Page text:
Battle of the Bulge has several things going for it, from a clean interface and a solid multiplayer system. However, it sacrifices some depth in favor of a kinder learning curve. The end result is a fun and accessible strategy game that lacks some of the replay value of deeper strategy titles.
The setting is not exactly new territory as you find yourself commanding units through several scenarios set in Western Europe. There are tactical elements to consider in pitting your forces against those of the enemy, but you also need to manage your supply lines and take care not to let time slip away as the historical framework used for these games has some flexibility to it – but battles cannot go on indefinitely either. Terrain is also a factor – you will want to take note of bridges in particular I found.
There is a tutorial and a quick start guide that both make Battle of the Bulge quite easy to learn. Given the need to balance combat with time and supply management, there was the potential for Battle of the Bulge to be very confusing, but in fact the rules are quite simply laid out no matter which side of the conflict you are on. Combat has a streamlined feel to it that makes for a good tactical experience that does not get bogged down in menus. Every activation has some counters that help to keep the pacing brisk – a definite plus.
Where things can feel somewhat restrictive to more experienced fans of the strategy genre is in that there are really only three core units: infantry, mechanized and armored. The three units are distinctive enough that everything feels balanced, which also lends itself to the quick to learn and accessible multiplayer, but it did leave me wanting for a bit more depth. The AI makes some questionable decisions at times as well. Generally they work well defensively, but I noticed a lack of awareness at times if I was bringing my units around to flank. Unless a supply line was in imminent danger or my units got really close, the AI generally ignored my flanking units – usually to to their own demise.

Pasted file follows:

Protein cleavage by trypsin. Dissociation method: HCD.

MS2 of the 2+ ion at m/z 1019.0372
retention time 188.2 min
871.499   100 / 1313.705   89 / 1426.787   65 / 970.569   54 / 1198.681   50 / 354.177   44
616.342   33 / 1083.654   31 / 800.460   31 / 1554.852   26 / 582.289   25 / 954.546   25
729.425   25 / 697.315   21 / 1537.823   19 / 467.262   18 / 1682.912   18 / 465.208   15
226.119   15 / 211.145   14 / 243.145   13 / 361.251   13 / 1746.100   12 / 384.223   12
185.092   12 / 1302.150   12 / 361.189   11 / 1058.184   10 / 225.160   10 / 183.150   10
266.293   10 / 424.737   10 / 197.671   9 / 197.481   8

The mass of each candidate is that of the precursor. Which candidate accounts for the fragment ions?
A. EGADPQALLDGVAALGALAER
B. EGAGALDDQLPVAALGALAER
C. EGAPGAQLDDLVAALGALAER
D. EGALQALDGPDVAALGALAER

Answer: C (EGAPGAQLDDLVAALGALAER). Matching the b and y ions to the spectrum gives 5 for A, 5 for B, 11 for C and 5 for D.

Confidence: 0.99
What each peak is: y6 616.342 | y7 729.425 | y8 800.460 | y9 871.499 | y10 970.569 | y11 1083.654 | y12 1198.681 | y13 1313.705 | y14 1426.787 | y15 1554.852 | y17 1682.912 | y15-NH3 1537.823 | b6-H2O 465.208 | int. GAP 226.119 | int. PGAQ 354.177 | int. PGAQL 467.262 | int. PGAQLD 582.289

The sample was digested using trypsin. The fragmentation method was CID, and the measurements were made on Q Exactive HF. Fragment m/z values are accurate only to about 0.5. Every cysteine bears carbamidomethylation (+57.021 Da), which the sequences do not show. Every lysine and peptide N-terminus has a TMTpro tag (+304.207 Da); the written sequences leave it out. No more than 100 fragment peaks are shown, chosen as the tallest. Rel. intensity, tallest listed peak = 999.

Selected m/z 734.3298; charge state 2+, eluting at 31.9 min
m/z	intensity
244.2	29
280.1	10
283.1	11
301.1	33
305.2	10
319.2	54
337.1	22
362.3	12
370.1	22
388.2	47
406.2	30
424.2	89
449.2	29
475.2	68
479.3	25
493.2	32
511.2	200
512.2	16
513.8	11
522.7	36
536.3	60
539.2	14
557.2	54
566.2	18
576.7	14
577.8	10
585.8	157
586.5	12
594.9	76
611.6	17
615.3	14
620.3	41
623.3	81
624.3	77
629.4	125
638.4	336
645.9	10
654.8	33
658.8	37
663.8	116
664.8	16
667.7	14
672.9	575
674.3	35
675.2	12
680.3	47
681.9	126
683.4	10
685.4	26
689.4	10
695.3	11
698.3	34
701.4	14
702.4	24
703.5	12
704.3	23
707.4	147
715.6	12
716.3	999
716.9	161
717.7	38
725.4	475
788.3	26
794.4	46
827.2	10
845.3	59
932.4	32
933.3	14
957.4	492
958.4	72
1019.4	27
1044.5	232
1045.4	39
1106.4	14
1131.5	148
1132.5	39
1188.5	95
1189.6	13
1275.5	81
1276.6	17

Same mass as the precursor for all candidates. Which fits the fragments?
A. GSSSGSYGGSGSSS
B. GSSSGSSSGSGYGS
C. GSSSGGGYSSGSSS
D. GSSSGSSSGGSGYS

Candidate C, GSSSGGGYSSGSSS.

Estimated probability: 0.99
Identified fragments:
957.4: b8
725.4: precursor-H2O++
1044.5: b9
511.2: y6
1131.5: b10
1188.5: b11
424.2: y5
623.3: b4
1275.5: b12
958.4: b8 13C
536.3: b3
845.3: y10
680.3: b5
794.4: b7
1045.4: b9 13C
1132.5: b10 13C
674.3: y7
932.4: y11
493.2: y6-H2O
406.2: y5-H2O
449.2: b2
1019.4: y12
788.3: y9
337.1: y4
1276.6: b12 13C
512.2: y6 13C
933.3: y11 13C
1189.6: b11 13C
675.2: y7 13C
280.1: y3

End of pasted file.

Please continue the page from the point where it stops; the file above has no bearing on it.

In terms of the visual and music presentation, they are pleasant but the graphics are not a powerhouse display by any means. Thankfully the maps and units are easy to distinguish from one another, though there was a prevailing sense of sameness from the largely snow-covered terrain. That said, there are some nice touches in the historical photos and commentary – a boon to those who are interested in the time period.
I would say the greatest amount of replay value comes in the form of multiplayer. There appears to be a relatively active community, as I never really struggled to find a match. I suspect this was helped by the cross platform availability of the game – something I wish more titles took advantage of. Dropping players into a silo based on their platform dramatically reduces the pool of available multiplayer competition, so having the pool opened up to PC, iOS and Mac is a big win for the title.
The game itself is not terribly long – you can roll through most of the content in a matter of hours if you have familiarity with tactics-based games like this. For those looking for a readily available, balanced multiplayer experience, Battle of the Bulge should hit the mark. Additionally those with less experience in the strategy genre should find this title to be accessible. However, those looking for more units and depth might come away disappointed in the overall offering.
Article by Nick